Monday, September 10, 2007

Norton Debt Exclusion - The Facts

“Shall the Town of Norton be allowed to exempt from the provisions of Proposition 2 1/2, so-called, the amounts required to pay for the bonds issued in 1998 in order to construct, equip and furnish the Middle School?”

The above question will be on the ballot when voters go to the polls on September 18th. Those voters will either approve it or defeat it.

But just what does that rather vague and confusing question really mean? In plain English, what does the approval or defeat of this question mean for the voters and taxpayers of Norton?

Well, let’s try and cut through the political mumbo-jumbo here and talk in simple terms about what this question means to the average taxpayer. Voters need to understand just what will result from their actions a few weeks from now.

If approved, this will take the amount of money remaining to be paid on the Middle School built ten years ago and exempt it from the Proposition 2-1/2 limit. These payments total $1.9 million, the amount of extra taxation this question will generate over the course of the eight years remaining on the debt.

Think of it as a mortgage on the Middle School. If approved, the question will place the amounts of the town’s mortgage payments outside the Prop 2-1/2 limits until the mortgage is paid off. This is very common among towns, and is how most communities fund their major building projects.

The money this generates over and above the Prop 2-1/2 limit will be used for repairing school and municipal buildings, as well as other capital improvement projects. These projects are absolutely necessary, and will for the most part be done whether the question passes or not.

If the question fails, the projects will be done in part by using money taken from other parts of the existing town budget. Money will be drawn away from schools, public safety, and other major parts.

If the question passes, voters will pay extra taxes beyond the limit of Prop 2-1/2 for the next eight years. After eight years, the tax increase will disappear and the town will again be within the limits of Prop 2-1/2.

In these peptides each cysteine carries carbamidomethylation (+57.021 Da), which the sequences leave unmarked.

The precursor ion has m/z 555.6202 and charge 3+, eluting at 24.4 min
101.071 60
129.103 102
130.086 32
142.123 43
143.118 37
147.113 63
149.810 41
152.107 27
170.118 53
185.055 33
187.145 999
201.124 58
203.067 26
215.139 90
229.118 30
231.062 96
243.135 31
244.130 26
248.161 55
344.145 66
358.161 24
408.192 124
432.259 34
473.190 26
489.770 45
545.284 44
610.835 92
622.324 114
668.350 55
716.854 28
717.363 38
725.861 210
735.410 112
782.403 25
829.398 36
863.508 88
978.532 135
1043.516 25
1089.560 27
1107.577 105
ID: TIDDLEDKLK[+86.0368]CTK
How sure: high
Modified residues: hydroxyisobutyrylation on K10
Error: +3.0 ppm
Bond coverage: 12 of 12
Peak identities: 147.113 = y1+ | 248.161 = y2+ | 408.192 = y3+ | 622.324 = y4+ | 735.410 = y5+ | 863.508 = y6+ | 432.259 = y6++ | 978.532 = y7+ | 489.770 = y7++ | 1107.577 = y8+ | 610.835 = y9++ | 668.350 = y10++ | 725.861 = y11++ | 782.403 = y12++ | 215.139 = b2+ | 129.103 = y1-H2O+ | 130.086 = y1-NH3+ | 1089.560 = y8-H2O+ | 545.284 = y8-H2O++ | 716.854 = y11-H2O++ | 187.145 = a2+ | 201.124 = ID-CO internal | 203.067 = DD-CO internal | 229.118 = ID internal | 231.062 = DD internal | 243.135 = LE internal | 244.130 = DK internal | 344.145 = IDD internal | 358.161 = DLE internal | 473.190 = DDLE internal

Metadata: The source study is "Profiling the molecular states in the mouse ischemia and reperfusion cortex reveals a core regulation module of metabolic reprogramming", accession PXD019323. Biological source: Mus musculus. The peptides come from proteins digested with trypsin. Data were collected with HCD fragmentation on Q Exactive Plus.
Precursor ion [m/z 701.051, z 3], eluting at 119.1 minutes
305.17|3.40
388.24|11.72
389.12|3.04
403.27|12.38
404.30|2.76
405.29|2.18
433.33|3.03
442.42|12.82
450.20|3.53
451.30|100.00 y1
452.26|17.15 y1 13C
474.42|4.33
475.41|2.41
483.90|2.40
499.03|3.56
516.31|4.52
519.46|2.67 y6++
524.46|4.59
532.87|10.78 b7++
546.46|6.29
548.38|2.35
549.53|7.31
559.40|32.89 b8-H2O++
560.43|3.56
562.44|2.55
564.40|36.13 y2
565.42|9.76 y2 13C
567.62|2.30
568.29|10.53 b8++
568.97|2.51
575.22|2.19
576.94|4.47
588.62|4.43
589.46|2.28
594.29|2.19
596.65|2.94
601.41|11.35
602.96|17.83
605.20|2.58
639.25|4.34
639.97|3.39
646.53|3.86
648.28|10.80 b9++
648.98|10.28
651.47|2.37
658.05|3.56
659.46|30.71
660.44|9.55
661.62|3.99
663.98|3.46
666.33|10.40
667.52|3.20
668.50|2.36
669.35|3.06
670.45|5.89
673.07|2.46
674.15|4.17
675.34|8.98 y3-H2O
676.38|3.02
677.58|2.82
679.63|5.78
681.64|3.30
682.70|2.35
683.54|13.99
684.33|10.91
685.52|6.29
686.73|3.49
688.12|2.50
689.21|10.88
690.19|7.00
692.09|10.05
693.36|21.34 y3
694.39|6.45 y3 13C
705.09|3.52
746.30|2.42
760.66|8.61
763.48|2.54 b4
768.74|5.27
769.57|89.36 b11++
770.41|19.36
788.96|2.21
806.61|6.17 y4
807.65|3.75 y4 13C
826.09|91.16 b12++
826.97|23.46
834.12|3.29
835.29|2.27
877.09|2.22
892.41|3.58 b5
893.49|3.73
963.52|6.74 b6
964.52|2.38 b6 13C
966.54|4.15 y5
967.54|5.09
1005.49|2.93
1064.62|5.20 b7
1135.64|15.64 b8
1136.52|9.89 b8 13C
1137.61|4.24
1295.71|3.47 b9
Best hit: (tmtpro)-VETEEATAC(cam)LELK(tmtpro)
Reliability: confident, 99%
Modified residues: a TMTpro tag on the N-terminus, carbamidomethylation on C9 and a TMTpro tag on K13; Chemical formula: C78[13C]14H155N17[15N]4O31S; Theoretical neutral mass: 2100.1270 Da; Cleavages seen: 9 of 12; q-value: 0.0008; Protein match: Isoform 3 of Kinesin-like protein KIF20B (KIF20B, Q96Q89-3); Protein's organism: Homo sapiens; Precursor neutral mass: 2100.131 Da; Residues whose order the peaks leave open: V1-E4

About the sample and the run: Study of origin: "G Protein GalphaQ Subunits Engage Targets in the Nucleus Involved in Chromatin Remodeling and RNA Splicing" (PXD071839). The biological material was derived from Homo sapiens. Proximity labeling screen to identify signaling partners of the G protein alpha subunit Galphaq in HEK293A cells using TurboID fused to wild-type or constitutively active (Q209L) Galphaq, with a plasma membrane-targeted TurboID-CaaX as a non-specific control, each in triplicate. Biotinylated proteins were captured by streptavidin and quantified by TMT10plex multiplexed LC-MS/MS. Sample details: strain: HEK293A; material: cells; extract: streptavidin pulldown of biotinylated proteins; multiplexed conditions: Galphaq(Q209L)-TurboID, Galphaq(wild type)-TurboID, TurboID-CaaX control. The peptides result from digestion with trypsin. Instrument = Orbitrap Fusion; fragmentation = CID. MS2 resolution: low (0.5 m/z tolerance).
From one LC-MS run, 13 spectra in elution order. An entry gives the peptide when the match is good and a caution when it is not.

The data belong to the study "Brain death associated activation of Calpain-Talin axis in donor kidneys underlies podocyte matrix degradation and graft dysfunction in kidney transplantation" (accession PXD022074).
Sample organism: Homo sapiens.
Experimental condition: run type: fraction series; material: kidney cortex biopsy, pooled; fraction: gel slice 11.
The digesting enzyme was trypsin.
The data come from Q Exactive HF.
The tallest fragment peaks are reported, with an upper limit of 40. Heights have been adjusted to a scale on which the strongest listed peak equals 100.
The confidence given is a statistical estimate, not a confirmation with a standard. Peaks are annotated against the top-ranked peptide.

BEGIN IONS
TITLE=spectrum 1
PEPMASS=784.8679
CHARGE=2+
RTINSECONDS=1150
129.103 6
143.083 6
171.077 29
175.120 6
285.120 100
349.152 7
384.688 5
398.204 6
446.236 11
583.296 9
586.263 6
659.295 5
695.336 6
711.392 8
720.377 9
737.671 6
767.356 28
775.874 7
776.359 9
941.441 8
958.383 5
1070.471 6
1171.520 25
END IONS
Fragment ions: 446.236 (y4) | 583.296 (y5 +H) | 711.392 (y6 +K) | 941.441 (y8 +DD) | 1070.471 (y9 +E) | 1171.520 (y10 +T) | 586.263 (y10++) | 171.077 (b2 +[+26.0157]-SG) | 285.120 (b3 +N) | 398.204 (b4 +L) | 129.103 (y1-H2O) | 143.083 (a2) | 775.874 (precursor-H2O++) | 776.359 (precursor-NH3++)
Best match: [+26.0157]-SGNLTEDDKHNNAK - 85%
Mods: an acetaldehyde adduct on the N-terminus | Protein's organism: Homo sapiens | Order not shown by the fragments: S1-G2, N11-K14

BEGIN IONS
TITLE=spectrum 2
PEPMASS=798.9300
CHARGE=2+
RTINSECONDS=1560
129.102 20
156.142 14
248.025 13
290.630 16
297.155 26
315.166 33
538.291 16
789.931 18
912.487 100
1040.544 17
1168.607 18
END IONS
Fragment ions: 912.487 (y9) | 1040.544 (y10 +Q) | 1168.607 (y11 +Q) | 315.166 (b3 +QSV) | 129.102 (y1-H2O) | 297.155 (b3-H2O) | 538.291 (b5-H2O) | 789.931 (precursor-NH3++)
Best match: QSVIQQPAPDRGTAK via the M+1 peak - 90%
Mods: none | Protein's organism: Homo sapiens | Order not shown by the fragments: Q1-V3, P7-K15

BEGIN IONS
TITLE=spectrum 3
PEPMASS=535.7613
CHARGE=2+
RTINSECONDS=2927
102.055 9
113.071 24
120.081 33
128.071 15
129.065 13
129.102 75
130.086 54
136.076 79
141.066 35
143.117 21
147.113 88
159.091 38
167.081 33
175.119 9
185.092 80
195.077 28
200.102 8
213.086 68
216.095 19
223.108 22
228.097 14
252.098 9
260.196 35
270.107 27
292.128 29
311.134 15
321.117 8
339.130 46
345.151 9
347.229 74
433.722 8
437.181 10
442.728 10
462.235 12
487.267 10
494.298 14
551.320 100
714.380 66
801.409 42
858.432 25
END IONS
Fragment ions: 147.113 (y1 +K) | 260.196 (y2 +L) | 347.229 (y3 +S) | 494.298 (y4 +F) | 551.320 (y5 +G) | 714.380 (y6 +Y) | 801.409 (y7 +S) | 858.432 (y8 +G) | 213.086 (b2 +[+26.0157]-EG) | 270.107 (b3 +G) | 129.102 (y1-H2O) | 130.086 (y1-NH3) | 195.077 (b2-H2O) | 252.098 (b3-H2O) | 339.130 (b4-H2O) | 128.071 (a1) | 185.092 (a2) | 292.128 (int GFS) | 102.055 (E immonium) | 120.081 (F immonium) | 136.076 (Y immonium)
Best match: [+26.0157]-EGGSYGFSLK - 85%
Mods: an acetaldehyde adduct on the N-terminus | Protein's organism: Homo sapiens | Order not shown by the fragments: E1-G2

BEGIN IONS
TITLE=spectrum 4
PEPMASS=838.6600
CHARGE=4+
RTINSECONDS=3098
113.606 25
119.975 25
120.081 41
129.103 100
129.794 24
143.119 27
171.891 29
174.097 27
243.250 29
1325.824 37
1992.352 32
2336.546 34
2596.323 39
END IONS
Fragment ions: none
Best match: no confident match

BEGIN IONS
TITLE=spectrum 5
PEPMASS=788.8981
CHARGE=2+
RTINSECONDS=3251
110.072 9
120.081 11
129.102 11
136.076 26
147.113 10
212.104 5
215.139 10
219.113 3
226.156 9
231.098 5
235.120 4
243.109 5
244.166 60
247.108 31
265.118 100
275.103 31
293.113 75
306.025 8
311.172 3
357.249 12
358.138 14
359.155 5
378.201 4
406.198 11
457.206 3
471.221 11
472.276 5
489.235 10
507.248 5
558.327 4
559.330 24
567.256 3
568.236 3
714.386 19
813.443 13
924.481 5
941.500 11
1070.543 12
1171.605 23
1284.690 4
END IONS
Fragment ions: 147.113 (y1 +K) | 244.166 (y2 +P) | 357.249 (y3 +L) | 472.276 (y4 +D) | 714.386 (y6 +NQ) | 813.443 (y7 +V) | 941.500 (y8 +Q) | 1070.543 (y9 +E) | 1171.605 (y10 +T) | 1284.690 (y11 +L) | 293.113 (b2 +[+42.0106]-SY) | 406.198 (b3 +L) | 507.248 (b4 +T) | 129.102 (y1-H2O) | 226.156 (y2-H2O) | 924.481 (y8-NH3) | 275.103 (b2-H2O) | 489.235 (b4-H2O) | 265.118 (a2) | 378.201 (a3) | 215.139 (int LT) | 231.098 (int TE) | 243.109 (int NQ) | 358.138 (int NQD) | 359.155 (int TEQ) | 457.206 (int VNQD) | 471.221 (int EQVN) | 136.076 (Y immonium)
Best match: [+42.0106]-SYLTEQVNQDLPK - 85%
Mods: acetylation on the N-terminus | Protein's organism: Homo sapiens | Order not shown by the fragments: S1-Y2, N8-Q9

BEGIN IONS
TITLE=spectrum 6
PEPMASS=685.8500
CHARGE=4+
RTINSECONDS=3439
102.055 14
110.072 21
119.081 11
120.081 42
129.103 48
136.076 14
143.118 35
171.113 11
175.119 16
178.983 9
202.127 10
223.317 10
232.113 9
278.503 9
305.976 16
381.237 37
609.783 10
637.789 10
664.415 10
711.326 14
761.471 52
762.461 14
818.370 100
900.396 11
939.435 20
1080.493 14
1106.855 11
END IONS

The average home in Norton is valued at $352,000. If the question passes, the average homeowner will pay $36 extra per year, or slightly less than $300 over the eight-year period. This comes to just over $3 per month.

If the question fails, voters will not pay any more in taxes – at least, not in the short term. However, the town will be forced to finance some of the needed repairs by borrowing money and issuing bonds. This means the town will pay interest on top of the repairs, thus raising the price of fixing the buildings.

Voters need to weigh the cost of the temporary tax increase - $3 per month for eight years for the average taxpayer – against the impact of severe budget cuts on town services. If they are not prepared to live with the small tax increase, they must be prepared to deal with major service reductions.

Some of the problems that now need to be fixed – though certainly not all – could have been prevented with better maintenance. If the budget is further reduced in order to pay for the repairs, it will be even more difficult than in the past to provide proper maintenance.

So to summarize:

Vote Yes, and you will pay a small amount of extra taxes for the next eight years in order to fix the town’s schools and infrastructure.

Vote No, and you will pay no extra taxes this year but will most likely see major service reductions in schools and public safety, increasing the need and the likelihood of a permanent general override in the near future.

Voters of Norton – the choice is yours. Choose wisely.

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